Well, it’s official at any rate. Contrary to what you’ve heard, Windows Vista will not be shipping with any of the original technologies, features, capabilities, or subsystems originally promised (and for those of you that really couldn’t tell: it’s called sarcasm!). First it was the real Aero – complete visual control over one’s system. Amazing graphics, sidebars that were a part of the Windows Core, Aero Diamond. Then it was NGSCB and its amazing security features – not DRM, but total privacy control; your privacy. Monad. Last we heard, it was WinFS, the king-pin feature that was promised to change the way you think of data… And now the last one is gone: Microsoft Max is dead.
Microsoft Max was a “virtual photo albums and distributing them online in a peer-to-peer fashion.” But it was more than just a sharing tool, it, in-keeping with the original Longhorn “tradition” provided a different way of looking at the data stored on your drive. Microsoft Max + WinFS would have been a formidable duo, but alas, it was not to be. For example, “3D Mantle View” (pictured above), treated albums as individual items. It provide a way to visually “stack” these and photos on top and around each other in ways that pertained to the way you actually used them – visualization of information movement.
But its biggest potential was the P2P functionality. No, it wasn’t KazAa, but it wasn’t meant to be. It’s not for sharing photos of your family vacation so much as it was for team collaboration, sharing of thoughts and ideas conveyed by means of a simple photo. Oh yeah, that reminds us – Vista’s previously well-developed PC-to-PC collaborative synchronization work protocol was also exorcised a couple of months ago. It seems Microsoft is dedicated to not shipping Vista with anything that might be deemed useful.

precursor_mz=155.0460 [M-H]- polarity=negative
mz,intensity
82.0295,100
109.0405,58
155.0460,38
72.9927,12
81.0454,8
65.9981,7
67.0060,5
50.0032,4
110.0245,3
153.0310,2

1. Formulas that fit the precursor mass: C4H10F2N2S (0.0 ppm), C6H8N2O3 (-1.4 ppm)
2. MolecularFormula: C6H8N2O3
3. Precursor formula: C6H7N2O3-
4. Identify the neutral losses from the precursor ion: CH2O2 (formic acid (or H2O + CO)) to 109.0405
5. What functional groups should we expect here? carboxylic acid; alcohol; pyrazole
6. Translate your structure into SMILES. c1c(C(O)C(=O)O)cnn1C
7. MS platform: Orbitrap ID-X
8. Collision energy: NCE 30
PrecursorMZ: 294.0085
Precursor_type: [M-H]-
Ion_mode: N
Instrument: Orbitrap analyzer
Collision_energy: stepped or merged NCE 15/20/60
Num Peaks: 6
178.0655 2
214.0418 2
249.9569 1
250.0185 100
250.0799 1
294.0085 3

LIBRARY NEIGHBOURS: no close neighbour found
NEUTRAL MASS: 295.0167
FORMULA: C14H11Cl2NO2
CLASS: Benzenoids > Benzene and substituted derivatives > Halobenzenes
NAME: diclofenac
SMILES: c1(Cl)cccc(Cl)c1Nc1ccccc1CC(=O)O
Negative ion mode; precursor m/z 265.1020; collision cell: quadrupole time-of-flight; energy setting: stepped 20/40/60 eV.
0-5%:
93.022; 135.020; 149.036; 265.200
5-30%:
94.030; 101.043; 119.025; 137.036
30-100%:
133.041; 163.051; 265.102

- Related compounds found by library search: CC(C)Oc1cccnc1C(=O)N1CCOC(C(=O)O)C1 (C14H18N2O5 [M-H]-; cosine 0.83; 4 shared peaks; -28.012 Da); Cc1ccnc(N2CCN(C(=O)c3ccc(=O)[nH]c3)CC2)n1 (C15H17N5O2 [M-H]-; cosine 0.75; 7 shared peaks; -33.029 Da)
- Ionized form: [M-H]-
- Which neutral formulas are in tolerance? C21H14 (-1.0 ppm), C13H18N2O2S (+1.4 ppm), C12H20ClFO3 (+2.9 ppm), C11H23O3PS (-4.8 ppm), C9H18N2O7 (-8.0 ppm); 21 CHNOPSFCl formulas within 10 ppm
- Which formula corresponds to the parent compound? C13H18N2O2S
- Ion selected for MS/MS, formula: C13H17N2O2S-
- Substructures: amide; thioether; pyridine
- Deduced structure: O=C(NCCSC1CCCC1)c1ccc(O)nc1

Again, just like when WinFS was officially killed, it’s not like we couldn’t see it coming. Microsoft Max hasn’t been touched in almost a year (March 6, 2006 to be exact), and Vista obviously hit Beta 2, RC1, and “RC2” without it – but that doesn’t make it OK though. Yesterday Microsoft came forward and announced a final and “no matter what” RTM date (not RTM build, but actual Release-to-Manufacturer) of November 30th, 2006. Yesterday Microsoft came forward and killed the last remaining member of the Longhorn information-control vision. Coincidence? Probably not.
It doesn’t matter why or how, and it doesn’t matter when the actual decision was made. What does matter is that Microsoft had a killer idea for a media-centric collaboration platform, and they killed it. But this is a bit different from WinFS & Co. Microsoft Max can be built as stand-alone application, and it doesn’t have to be Microsoft that does it. It was a great idea, and Microsoft had first “dibs” so to speak, but that doesn’t mean that the idea has to die along with it.